Chevron Profits Fall, Despite High Downstream Refinery GainsVW Staff
Chevron Corporation (NYSE:CVX), the second largest American oil company, posted a 7 percent dip in quarterly profit in its earnings release today, amid widespread weakening of oil prices on a year-over-year basis. During the second-quarter, its income fell to $7.2 billion. Nonetheless, the otherwise bearish situation was salvaged by remarkable refining margins (downstream).
While Chevron Corporation (NYSE:CVX)’s earnings are not all that dependent on natural gas prices, they were affected by the sapless nature of the natural gas price during the second quarter. Notwithstanding, Exxon Mobil- its bigger rival- took a bigger blow during the quarter as it has a more profound inclination towards natural gas.
Despite the many pitfalls, Chevron Corporation (NYSE:CVX)’s earnings topped Wall Street analysts’ forecasts. Brian Youngberg, an analyst with Edward Jones, shared a notably positive insight on the matter. On a personal level, Youngberg believed that the quarter was outstanding. “The downstream was the main reason for the beat,” he says.
According to Thomson Reuters, analysts’ general outlook came in at $3.24 per share. However, actual reports now show that Chevron was underestimated, as it has managed to post earnings of $3.66 per share. Although this was lower than last year’s $3.85, it still managed to beat estimates, and as such, plants a seed of hope.
In an interesting twist, Chevron’s upstream business recorded an 18 percent drop, as profits dipped to $5.6 billion, while its downstream refining business- which was the real game changer- posted a profit of $1.88 billion, representing an 80 percent leap.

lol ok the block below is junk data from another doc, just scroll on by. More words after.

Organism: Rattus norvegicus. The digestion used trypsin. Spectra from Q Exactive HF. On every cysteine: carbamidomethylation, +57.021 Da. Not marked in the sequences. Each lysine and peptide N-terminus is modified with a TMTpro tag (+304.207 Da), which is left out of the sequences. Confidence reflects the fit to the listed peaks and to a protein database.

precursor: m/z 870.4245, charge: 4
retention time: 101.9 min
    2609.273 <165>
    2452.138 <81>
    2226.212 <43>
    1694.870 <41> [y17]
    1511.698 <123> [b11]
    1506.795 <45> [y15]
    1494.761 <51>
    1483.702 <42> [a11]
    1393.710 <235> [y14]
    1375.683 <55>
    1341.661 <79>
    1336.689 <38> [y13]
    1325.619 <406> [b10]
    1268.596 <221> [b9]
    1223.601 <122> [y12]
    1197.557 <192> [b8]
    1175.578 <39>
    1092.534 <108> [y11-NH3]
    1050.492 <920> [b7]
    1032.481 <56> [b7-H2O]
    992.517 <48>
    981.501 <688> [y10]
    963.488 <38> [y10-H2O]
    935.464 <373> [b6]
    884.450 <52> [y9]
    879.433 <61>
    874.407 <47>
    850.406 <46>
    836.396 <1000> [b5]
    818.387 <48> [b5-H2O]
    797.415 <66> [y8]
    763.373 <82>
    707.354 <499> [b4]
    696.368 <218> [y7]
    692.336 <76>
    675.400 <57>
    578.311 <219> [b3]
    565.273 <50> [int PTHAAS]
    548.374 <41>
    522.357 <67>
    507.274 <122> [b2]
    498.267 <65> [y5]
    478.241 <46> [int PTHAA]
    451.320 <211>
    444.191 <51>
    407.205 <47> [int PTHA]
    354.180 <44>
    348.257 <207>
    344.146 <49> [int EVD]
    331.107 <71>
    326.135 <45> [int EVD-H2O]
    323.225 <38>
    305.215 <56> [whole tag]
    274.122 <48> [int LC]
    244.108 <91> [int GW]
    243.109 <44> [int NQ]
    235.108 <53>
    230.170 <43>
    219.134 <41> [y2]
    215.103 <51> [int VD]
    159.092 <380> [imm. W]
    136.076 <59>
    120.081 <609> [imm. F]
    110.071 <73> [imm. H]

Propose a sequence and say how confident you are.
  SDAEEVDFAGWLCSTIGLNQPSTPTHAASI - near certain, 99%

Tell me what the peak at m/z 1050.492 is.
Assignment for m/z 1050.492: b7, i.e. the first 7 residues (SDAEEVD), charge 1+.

In general, U.S refinery operations performed exceptionally well. Profits swelled notably, presenting a 42 percent gain. The global picture was also equally appealing, as collective profits from diverse markets around the globe more than doubled to come in at $1.1 billion. Apparently, the strong global performance is traceable to a major asset sale in South Korea.
On the other end of the table, Exxon (which arguably happens to be Chevron’s biggest competitor) failed to meet expectations. Its oil and gas output was not impressive and its chemical unit exhibited weak margins.
The cumulative oil and gas production this quarter came in at 2.62 million barrels per day, down from a slightly higher 2.89 million barrels per day in last year’s second quarter.
As if to mark the tough conditions facing the oil industry, Chevron commented on the reasonable rise in bench mark margins earlier this month. At the time of giving its insight, Chevron noted that the margins on the Gulf Coast had risen to $24.89, an additional $4 plus of the initial price.
In today’s early trading, Chevron’s share price closely revolved around $108.50.